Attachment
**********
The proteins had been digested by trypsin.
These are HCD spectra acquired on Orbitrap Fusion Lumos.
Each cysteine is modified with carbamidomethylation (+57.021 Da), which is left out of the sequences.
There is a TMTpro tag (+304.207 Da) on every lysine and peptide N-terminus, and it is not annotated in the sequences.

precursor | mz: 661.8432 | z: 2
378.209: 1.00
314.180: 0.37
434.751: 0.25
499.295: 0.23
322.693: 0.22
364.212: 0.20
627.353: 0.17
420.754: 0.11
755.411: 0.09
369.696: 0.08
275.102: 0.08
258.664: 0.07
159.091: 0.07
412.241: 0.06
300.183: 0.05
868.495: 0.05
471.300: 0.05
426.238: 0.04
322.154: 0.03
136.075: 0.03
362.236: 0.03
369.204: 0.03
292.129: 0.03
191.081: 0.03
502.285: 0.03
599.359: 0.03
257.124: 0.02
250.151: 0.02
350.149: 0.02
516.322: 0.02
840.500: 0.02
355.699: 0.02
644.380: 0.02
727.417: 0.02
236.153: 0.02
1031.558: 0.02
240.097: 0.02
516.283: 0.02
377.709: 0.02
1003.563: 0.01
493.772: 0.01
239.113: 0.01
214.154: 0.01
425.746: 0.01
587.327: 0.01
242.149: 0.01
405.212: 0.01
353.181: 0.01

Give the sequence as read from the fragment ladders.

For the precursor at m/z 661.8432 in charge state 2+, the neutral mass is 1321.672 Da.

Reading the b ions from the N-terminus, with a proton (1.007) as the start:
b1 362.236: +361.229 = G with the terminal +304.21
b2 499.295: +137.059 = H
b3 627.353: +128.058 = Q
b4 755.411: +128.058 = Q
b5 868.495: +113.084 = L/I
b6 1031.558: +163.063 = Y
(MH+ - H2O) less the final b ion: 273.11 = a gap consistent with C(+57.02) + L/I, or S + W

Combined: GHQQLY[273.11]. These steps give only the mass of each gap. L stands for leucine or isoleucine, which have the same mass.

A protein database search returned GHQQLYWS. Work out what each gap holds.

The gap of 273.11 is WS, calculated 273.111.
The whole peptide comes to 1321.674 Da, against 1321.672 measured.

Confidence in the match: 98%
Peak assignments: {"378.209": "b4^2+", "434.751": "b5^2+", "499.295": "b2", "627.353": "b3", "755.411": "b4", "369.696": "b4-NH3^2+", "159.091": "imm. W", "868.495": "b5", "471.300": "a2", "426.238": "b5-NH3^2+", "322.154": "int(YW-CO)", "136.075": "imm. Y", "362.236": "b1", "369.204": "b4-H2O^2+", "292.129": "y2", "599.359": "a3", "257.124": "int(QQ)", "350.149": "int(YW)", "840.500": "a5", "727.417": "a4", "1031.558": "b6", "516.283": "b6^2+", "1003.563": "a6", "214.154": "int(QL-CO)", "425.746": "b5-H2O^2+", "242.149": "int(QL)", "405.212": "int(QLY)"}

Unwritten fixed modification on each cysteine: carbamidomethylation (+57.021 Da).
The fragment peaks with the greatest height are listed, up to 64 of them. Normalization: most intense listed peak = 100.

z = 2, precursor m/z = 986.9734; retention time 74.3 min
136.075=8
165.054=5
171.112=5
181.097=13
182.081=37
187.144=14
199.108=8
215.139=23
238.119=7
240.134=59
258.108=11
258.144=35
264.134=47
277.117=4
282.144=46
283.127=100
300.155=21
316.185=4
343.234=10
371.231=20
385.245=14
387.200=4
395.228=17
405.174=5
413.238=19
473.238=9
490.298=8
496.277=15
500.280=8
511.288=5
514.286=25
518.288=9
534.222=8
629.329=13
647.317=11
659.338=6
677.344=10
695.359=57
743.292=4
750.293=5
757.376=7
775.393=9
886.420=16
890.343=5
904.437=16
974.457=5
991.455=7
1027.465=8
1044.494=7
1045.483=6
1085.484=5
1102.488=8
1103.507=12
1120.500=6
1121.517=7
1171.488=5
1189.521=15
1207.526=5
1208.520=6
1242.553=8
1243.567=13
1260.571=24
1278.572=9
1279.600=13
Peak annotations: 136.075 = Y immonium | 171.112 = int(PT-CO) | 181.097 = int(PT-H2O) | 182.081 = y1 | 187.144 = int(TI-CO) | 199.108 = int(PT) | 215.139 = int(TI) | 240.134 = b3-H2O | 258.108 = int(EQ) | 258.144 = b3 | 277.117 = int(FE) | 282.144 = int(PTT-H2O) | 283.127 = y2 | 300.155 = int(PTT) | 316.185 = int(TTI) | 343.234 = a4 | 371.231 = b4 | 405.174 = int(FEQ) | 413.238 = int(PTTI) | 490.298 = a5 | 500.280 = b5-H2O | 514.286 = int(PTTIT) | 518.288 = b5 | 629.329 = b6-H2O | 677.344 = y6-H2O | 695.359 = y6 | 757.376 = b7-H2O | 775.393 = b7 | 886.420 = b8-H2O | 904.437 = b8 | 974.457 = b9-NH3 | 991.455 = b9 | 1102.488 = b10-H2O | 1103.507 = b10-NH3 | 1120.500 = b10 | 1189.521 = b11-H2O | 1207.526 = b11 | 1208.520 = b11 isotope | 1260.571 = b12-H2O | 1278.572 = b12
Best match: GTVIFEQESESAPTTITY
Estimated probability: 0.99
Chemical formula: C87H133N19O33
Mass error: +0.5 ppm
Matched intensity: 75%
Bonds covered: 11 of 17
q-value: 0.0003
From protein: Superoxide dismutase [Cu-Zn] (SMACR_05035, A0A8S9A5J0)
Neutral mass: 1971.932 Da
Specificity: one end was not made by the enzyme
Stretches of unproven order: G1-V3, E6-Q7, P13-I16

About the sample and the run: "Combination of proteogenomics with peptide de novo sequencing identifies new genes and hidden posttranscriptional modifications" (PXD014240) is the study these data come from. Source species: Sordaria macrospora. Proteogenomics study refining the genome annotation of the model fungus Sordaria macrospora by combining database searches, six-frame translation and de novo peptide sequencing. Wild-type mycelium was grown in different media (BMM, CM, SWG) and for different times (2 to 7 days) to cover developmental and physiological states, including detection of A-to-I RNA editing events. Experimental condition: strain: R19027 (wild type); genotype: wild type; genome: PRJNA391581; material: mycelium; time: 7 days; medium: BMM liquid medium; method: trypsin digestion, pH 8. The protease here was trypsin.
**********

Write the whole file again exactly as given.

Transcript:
The proteins had been digested by trypsin.
These are HCD spectra acquired on Orbitrap Fusion Lumos.
Each cysteine is modified with carbamidomethylation (+57.021 Da), which is left out of the sequences.
There is a TMTpro tag (+304.207 Da) on every lysine and peptide N-terminus, and it is not annotated in the sequences.

precursor | mz: 661.8432 | z: 2
378.209: 1.00
314.180: 0.37
434.751: 0.25
499.295: 0.23
322.693: 0.22
364.212: 0.20
627.353: 0.17
420.754: 0.11
755.411: 0.09
369.696: 0.08
275.102: 0.08
258.664: 0.07
159.091: 0.07
412.241: 0.06
300.183: 0.05
868.495: 0.05
471.300: 0.05
426.238: 0.04
322.154: 0.03
136.075: 0.03
362.236: 0.03
369.204: 0.03
292.129: 0.03
191.081: 0.03
502.285: 0.03
599.359: 0.03
257.124: 0.02
250.151: 0.02
350.149: 0.02
516.322: 0.02
840.500: 0.02
355.699: 0.02
644.380: 0.02
727.417: 0.02
236.153: 0.02
1031.558: 0.02
240.097: 0.02
516.283: 0.02
377.709: 0.02
1003.563: 0.01
493.772: 0.01
239.113: 0.01
214.154: 0.01
425.746: 0.01
587.327: 0.01
242.149: 0.01
405.212: 0.01
353.181: 0.01

Give the sequence as read from the fragment ladders.

For the precursor at m/z 661.8432 in charge state 2+, the neutral mass is 1321.672 Da.

Reading the b ions from the N-terminus, with a proton (1.007) as the start:
b1 362.236: +361.229 = G with the terminal +304.21
b2 499.295: +137.059 = H
b3 627.353: +128.058 = Q
b4 755.411: +128.058 = Q
b5 868.495: +113.084 = L/I
b6 1031.558: +163.063 = Y
(MH+ - H2O) less the final b ion: 273.11 = a gap consistent with C(+57.02) + L/I, or S + W

Combined: GHQQLY[273.11]. These steps give only the mass of each gap. L stands for leucine or isoleucine, which have the same mass.

A protein database search returned GHQQLYWS. Work out what each gap holds.

The gap of 273.11 is WS, calculated 273.111.
The whole peptide comes to 1321.674 Da, against 1321.672 measured.

Confidence in the match: 98%
Peak assignments: {"378.209": "b4^2+", "434.751": "b5^2+", "499.295": "b2", "627.353": "b3", "755.411": "b4", "369.696": "b4-NH3^2+", "159.091": "imm. W", "868.495": "b5", "471.300": "a2", "426.238": "b5-NH3^2+", "322.154": "int(YW-CO)", "136.075": "imm. Y", "362.236": "b1", "369.204": "b4-H2O^2+", "292.129": "y2", "599.359": "a3", "257.124": "int(QQ)", "350.149": "int(YW)", "840.500": "a5", "727.417": "a4", "1031.558": "b6", "516.283": "b6^2+", "1003.563": "a6", "214.154": "int(QL-CO)", "425.746": "b5-H2O^2+", "242.149": "int(QL)", "405.212": "int(QLY)"}

Unwritten fixed modification on each cysteine: carbamidomethylation (+57.021 Da).
The fragment peaks with the greatest height are listed, up to 64 of them. Normalization: most intense listed peak = 100.

z = 2, precursor m/z = 986.9734; retention time 74.3 min
136.075=8
165.054=5
171.112=5
181.097=13
182.081=37
187.144=14
199.108=8
215.139=23
238.119=7
240.134=59
258.108=11
258.144=35
264.134=47
277.117=4
282.144=46
283.127=100
300.155=21
316.185=4
343.234=10
371.231=20
385.245=14
387.200=4
395.228=17
405.174=5
413.238=19
473.238=9
490.298=8
496.277=15
500.280=8
511.288=5
514.286=25
518.288=9
534.222=8
629.329=13
647.317=11
659.338=6
677.344=10
695.359=57
743.292=4
750.293=5
757.376=7
775.393=9
886.420=16
890.343=5
904.437=16
974.457=5
991.455=7
1027.465=8
1044.494=7
1045.483=6
1085.484=5
1102.488=8
1103.507=12
1120.500=6
1121.517=7
1171.488=5
1189.521=15
1207.526=5
1208.520=6
1242.553=8
1243.567=13
1260.571=24
1278.572=9
1279.600=13
Peak annotations: 136.075 = Y immonium | 171.112 = int(PT-CO) | 181.097 = int(PT-H2O) | 182.081 = y1 | 187.144 = int(TI-CO) | 199.108 = int(PT) | 215.139 = int(TI) | 240.134 = b3-H2O | 258.108 = int(EQ) | 258.144 = b3 | 277.117 = int(FE) | 282.144 = int(PTT-H2O) | 283.127 = y2 | 300.155 = int(PTT) | 316.185 = int(TTI) | 343.234 = a4 | 371.231 = b4 | 405.174 = int(FEQ) | 413.238 = int(PTTI) | 490.298 = a5 | 500.280 = b5-H2O | 514.286 = int(PTTIT) | 518.288 = b5 | 629.329 = b6-H2O | 677.344 = y6-H2O | 695.359 = y6 | 757.376 = b7-H2O | 775.393 = b7 | 886.420 = b8-H2O | 904.437 = b8 | 974.457 = b9-NH3 | 991.455 = b9 | 1102.488 = b10-H2O | 1103.507 = b10-NH3 | 1120.500 = b10 | 1189.521 = b11-H2O | 1207.526 = b11 | 1208.520 = b11 isotope | 1260.571 = b12-H2O | 1278.572 = b12
Best match: GTVIFEQESESAPTTITY
Estimated probability: 0.99
Chemical formula: C87H133N19O33
Mass error: +0.5 ppm
Matched intensity: 75%
Bonds covered: 11 of 17
q-value: 0.0003
From protein: Superoxide dismutase [Cu-Zn] (SMACR_05035, A0A8S9A5J0)
Neutral mass: 1971.932 Da
Specificity: one end was not made by the enzyme
Stretches of unproven order: G1-V3, E6-Q7, P13-I16

About the sample and the run: "Combination of proteogenomics with peptide de novo sequencing identifies new genes and hidden posttranscriptional modifications" (PXD014240) is the study these data come from. Source species: Sordaria macrospora. Proteogenomics study refining the genome annotation of the model fungus Sordaria macrospora by combining database searches, six-frame translation and de novo peptide sequencing. Wild-type mycelium was grown in different media (BMM, CM, SWG) and for different times (2 to 7 days) to cover developmental and physiological states, including detection of A-to-I RNA editing events. Experimental condition: strain: R19027 (wild type); genotype: wild type; genome: PRJNA391581; material: mycelium; time: 7 days; medium: BMM liquid medium; method: trypsin digestion, pH 8. The protease here was trypsin.